June’s arrival means it’s time to conquer wet weather

June 5, 2013 

The beginning of June 2013 arrives with a flood of questions about damp, wet and suffering plants. May ended with rain and more rain and this brought mushrooms, fungus, a plethora of moss and problems for heat-loving plants such as tomatoes, cucumbers and geraniums. On the bright side, lettuce and lobelia have never been better. Here’s the answers to the most common complaints about our water world:

Q: Every year I buy my mother five geranium plants for Mother’s Day. All were healthy and blooming when I purchased them. Now I notice the buds are turning brown and sections of the stems are also soft and dark. I can also see dark spots and yellow blotches on the lower leaves. Should I return these sickly plants to the nursery? D.D., Puyallup

A: Blame it on the rain not the nursery. During the rainy period in May, geraniums were struggling with the cool, wet nights. You are describing symptoms of a fungus that waits for a rainy spell then hones in on succulent heat lovers such as geranium/pelargoniums.

The cure for this problem is dry weather and the warmer nights we’re now experiencing. Move your geraniums under cover of the house eaves or even indoors near a bright window. Once the soil dries out a bit, the geraniums grow a tough film on their foliage and the fungus can no longer attach itself to the leaves. Remove all ugly leaves and stems with the dark spots to keep the fungus from spreading. Although there is a fungicide spray that may work on this blight, keeping the foliage dry is more effective.

Q. I planted my tomatoes outside a few weeks ago and protected them with plastic “walls of water” as I remember you warning that tomatoes should not go outdoors until June. Well, my tomatoes look terrible. They are yellow and look like they are wilting even though they are soaked with water. Any suggestions? F.G., Email

A. Sounds like too much water and cold nights. My best advice is to wait until mid-June to plant warm-season crops such as tomatoes, cucumbers, basil, eggplants and peppers outdoors.

The “walls of water” that you used to surround the plants do not keep them warm enough in my garden because the sun does not shine enough during the day to heat up the water. Perhaps these devices work better in a climate with less rain. If you must plant tomatoes in May, make sure these heat-lovers are covered with a greenhouse structure that keep the leaves dry and the heat in at night.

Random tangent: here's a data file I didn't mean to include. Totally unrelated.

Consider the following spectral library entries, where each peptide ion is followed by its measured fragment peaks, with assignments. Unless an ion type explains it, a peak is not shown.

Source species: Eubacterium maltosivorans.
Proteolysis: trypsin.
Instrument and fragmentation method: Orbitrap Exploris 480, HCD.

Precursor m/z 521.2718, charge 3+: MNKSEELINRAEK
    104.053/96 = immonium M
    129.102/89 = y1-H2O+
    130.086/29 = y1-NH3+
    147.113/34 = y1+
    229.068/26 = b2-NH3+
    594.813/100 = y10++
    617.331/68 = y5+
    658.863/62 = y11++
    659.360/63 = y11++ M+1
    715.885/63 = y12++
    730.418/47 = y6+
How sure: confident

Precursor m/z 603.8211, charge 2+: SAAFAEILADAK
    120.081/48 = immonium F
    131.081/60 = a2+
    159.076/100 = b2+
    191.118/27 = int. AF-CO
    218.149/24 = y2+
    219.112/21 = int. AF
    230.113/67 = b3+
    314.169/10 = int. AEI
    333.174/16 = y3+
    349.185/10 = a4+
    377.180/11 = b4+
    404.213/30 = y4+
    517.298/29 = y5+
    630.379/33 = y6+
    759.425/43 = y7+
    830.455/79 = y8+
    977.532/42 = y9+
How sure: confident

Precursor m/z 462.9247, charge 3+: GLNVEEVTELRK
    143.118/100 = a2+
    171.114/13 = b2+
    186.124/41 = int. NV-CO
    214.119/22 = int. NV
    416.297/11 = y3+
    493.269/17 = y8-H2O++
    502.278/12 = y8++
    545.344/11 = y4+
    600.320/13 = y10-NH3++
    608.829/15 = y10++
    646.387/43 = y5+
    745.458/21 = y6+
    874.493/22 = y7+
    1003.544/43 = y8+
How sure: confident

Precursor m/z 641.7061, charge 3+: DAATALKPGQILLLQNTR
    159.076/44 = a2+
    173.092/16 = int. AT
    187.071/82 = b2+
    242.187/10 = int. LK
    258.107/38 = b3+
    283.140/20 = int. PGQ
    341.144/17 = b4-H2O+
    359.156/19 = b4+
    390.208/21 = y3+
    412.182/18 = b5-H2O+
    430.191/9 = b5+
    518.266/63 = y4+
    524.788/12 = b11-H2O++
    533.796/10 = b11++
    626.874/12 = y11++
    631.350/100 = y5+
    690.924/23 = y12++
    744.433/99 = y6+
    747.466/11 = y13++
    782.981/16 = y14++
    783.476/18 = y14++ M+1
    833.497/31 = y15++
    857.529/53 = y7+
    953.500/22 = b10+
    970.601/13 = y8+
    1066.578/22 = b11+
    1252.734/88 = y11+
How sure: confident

The best place to grow tomatoes in Western Washington is up against a south or west-facing wall under the eaves of the house. I suggest you buy new tomato plants in mid-June and start again. Tomatoes, cucumbers and peppers that get chilled will often go into a pout and stop growing for weeks even after the sun returns.

Q. I planted a group of alliums under my wisteria vine as I love the huge globe-shaped purple flowers that bloom at the same time as my purple wisteria. Problem is these big bulbs have long leaves that flop on the ground and the foliage has begun to rot in the rain. When can I get rid of the allium leaves? (I do know that daffodils and tulips use their foliage to make next year’s blooms.) P. Email

A. Rejoice and get tidy — alliums are one of the few bulbs that will return and flower the following year even if you pull off the ugly leaves. Just wait until the bulbs flower and then it is safe to remove the floppy foliage and leave the tall thick stems so you can enjoy the ball-shaped blooms. I love the idea of planting the stiff and upright alliums near the dangling and drooping wisteria. As an added bonus, alliums have that onion smell that makes them deer-, mouse- and mole-resistant.

Marianne Binetti is the author of “Easy Answers for Great Gardens” and eight other gardening books. She has a degree in horticulture from WSU and will answer questions at binettigarden.com.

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